Advertisements

Hosting My First Penel: Thoughts from the Field

Last weekend I got a rare opportunity, one that I never thought I would get to have at such a young age. In fact, it was one of a nature that I hadn’t even fathomed as something that I would be able to check off my bucket list so early on in life. In a few words, this experience was “simply wondrous.”

Fellow penthusiasts out there might be wondering if this unique adventure was what they’re thinking it may be, and, yes, it most certainly was. On Sunday, I got to sit down and have an open, honest, and flowing informal talk with a few of my idols who have been at the center of my role model collage for quite some time. That’s right, I got to attend a pen panel, also known as a penel.

This informal conversation was a once in a lifetime experience, with participants such as Mr. Copic Multiliner SP (0.35), Ms. Sakura Pigma Micron (05), and Mrs. Graphik Line Maker (0.3).

Playing the role of the host, I was able to ask the three pens a few questions that had been on my mind for a number of years. Looking back, I can say that each participant answered all the questions with incredible gusto and ease, all providing thoughtful insight into the world of pens. The highlights from the afternoon are below.

The penalists were kind enough to pose for some photos:

Mr. Copic Multiliner SP
Mr. Copic Multiliner SP
Ms. Sakura Pigma Micron
Ms. Sakura Pigma Micron
Mrs. Graphik Line Maker
Mrs. Graphik Line Maker

Ease of Flow

We first spoke about ease of flow in everyday pen life and how ink levels can affect temperatures and the day-to-day basics. I posed the question, “How often do you experience ink blockages, what is the typical outcome, and how might they be dealt with?”

Mr. Copic, of the 0.35 variety, said that ink blockages were rare over the period of appropriate use, with only a few minor casualties occurring in the final days of use. The seasoned panel veteran noted that “Being held at the proper angle” was key to avoiding ink blockage. He added that, when they do occur, blockages typically result in spotty, inconsistent writing, something that “Nobody wants.” To solve the issue, Mr. Copic recommended a light tap and to avoid shaking at all costs, unless absolutely necessary in a last resort scenario.

Ms. Sakura, who mentioned attending just one previous panel, said that ink blockages had been a common issue for her in her recent life, especially when the proper use and care wasn’t administered. She agreed with Mr. Copic’s notion of proper angles, requesting a perpendicular 90 degree angle when possible. She also agreed with the outcome, noting varied, awry writing with disappointing splotch marks. Getting emotional about the sensitive issue, Ms. Sakura’s final remarks touched on solving the problem, reiterating the perpendicular angle and requesting to rest in a similar position.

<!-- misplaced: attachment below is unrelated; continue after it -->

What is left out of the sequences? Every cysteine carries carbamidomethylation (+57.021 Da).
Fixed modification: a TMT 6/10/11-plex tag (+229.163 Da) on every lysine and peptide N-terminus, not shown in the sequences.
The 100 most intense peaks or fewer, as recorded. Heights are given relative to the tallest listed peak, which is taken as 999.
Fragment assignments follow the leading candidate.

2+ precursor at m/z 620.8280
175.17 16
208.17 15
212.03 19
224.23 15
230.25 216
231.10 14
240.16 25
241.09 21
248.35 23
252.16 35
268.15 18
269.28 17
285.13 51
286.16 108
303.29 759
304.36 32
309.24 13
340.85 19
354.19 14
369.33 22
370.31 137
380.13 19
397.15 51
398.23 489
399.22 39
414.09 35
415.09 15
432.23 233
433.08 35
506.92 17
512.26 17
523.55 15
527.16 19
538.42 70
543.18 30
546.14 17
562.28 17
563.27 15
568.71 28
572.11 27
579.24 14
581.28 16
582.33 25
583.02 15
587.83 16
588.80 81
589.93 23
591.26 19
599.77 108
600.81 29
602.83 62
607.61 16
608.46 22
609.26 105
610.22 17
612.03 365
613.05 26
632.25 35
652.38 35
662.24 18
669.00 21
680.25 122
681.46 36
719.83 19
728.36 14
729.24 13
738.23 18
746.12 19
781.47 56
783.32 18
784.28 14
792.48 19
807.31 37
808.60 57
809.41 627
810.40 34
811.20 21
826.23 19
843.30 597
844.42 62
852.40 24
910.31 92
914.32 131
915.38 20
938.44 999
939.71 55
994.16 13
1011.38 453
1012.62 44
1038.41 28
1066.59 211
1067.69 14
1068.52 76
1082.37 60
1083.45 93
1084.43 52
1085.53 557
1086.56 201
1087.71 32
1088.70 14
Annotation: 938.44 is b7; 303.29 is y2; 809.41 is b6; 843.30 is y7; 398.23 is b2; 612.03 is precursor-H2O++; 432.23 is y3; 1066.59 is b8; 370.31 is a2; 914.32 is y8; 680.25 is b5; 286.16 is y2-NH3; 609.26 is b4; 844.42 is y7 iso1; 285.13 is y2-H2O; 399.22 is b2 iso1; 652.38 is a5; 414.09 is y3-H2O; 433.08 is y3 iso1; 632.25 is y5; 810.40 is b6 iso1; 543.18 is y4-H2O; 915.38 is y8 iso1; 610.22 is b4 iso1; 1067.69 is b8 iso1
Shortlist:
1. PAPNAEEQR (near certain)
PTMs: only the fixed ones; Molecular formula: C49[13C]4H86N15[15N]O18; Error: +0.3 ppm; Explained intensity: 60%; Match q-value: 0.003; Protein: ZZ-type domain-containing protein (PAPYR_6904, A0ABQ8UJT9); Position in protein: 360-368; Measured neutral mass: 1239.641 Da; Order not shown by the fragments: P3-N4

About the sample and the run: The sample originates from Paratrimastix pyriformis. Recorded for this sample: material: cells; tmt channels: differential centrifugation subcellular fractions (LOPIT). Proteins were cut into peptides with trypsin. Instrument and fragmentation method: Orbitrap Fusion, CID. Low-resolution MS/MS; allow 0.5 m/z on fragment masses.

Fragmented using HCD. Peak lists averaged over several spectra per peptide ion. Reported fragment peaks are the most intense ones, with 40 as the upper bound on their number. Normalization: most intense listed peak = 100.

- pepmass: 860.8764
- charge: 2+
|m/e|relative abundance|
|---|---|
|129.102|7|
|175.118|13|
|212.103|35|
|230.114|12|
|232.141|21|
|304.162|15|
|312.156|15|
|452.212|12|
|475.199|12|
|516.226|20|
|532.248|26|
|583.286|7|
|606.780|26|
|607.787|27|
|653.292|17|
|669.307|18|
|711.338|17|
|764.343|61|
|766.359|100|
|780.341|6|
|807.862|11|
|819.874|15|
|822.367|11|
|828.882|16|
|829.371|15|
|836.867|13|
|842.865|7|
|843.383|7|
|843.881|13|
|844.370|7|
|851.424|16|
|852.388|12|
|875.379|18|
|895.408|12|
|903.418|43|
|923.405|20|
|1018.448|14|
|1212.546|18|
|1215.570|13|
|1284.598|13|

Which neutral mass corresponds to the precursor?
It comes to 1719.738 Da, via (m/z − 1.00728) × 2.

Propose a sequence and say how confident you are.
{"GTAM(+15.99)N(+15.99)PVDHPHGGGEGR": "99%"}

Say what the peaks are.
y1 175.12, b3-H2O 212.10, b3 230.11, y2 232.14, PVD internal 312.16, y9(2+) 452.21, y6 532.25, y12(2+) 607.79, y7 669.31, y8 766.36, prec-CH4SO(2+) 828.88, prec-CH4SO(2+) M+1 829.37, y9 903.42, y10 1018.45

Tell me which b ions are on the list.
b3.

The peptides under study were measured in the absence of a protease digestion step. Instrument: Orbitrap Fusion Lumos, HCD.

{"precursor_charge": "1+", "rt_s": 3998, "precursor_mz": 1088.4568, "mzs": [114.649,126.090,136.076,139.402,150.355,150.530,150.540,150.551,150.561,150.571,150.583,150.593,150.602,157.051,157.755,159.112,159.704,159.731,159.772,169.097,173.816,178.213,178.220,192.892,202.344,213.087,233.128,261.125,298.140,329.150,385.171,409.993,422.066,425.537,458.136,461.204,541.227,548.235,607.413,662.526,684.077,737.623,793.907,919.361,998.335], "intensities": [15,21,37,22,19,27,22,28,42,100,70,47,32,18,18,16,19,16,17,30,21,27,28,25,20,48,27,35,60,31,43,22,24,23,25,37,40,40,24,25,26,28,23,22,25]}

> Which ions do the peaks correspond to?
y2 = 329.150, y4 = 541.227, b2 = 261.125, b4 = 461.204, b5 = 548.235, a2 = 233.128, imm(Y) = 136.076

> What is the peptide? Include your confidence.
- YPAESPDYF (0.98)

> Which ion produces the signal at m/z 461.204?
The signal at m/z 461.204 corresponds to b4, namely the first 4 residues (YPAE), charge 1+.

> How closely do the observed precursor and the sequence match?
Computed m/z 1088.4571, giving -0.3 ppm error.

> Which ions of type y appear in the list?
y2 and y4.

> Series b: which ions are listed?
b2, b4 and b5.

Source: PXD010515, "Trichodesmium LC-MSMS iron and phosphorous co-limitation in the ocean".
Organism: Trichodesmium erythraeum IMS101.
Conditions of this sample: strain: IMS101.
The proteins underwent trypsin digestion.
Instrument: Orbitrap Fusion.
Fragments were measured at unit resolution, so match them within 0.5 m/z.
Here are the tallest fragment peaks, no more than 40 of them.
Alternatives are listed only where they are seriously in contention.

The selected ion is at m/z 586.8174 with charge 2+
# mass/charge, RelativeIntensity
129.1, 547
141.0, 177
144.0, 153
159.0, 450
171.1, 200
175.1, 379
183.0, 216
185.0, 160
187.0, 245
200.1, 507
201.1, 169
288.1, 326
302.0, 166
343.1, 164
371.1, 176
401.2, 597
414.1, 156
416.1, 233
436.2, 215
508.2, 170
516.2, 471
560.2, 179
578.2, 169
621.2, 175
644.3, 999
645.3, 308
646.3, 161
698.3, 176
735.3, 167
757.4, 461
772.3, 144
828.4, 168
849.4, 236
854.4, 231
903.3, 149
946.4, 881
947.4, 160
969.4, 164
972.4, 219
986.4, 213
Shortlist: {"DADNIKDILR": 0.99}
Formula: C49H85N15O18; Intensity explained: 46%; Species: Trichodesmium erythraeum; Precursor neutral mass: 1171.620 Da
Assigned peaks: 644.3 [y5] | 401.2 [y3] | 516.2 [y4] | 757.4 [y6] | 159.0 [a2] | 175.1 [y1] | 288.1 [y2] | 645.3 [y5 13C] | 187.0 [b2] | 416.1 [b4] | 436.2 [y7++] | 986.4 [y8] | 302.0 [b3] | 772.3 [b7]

Mrs. Graphik, a panel first-timer, said that she didn’t mind what angle she was held at, noting that she was used to a number of versatile positions. “I like to think of myself as an all-in-one tool that can get any job done!,” she said proudly. Not having confronted the issue before, Mrs. Graphik didn’t know how she would deal with the problem, but was looking forward to asking her new friends for help if the issue came up.

Proper Storage

Something touched on in our first segment, I asked the penalists to go into a little more detail about their storage preferences. Ms. Sakura had the most detailed request, asking, once again, to be stored in a perpendicular position, lying down on her side. Both Mr. Copic and Mrs. Graphik didn’t express any strong preferences, but said they were always appreciative of a tender touch and to be put down gently. All three of the members agreed that aggressive shaking was not welcome, nor should it ever need to be tolerated by any pen.

Grip

Something that I have always wondered about when using pens was how they prefer to be held, and, on that note, how exactly I should be holding them. Having the unique opportunity to speak with such a diverse group at the same time, I asked each pen to speak a little about grip preference, touching on types of hands, fingers used, and firmness, unless it was a subject too sensitive to talk about.

Mr. Copic was the first to speak up, boldly stating that he could take any type of grip and didn’t need to be pampered. It wasn’t till after his fellow participants voiced some concerns that he admitted a gentle hold was preferred.

Ms. Sakura nervously voiced a few concerns she had about the pen community and the general lack of awareness about grip. She said that a light grip was always best and that anything too firm could lead to nib damage which could lead to scarring. “It’s on us to spread the word about this issue,” she said, “I want as many people as possible to know to use a light grip.” Her final note focused on the fact that, if possible, the only pressure that should cause her ink to flow should be from her own weight with the hand acting only as a holder.

At last, Mrs. Graphik spoke up, agreeing with some of the sentiments expressed by Ms. Sakura, but understanding where Mr. Copic was coming from. “Sometimes it’s just easier to go with what the user intends, they rarely leave permanent damage,” she said. She followed up her statement after a concerning look from Ms. Sakura, saying that she did understand that not all nibs were the same and that some should receive more detailed and careful attention.

We wrapped up with some additional chit-chat, speaking about our favorite papers to write on, favorite words, and a few other daily happenings.

Being able to host my first penel was truly an amazing opportunity, and, like I stated, one that I would never pass up. The penalists and I agreed to stay in touch with one another through social media and snail mail, deciding that becoming pen pals seemed only appropriate, given the participants.

If you have any questions about my penel and/or the overall experience, please feel free to comment here, or reach out to me on Twitter, @pensivepenner, or Instagram, @thepensivepenner. My Pinterest board can also be found under ThePensivePenner.

As always, I would love to hear suggestions from everyone about what the blog could be doing differently or better and what type of content people would like to see. Thanks for reading and stay tuned for an exciting new post from a special angle tomorrow morning!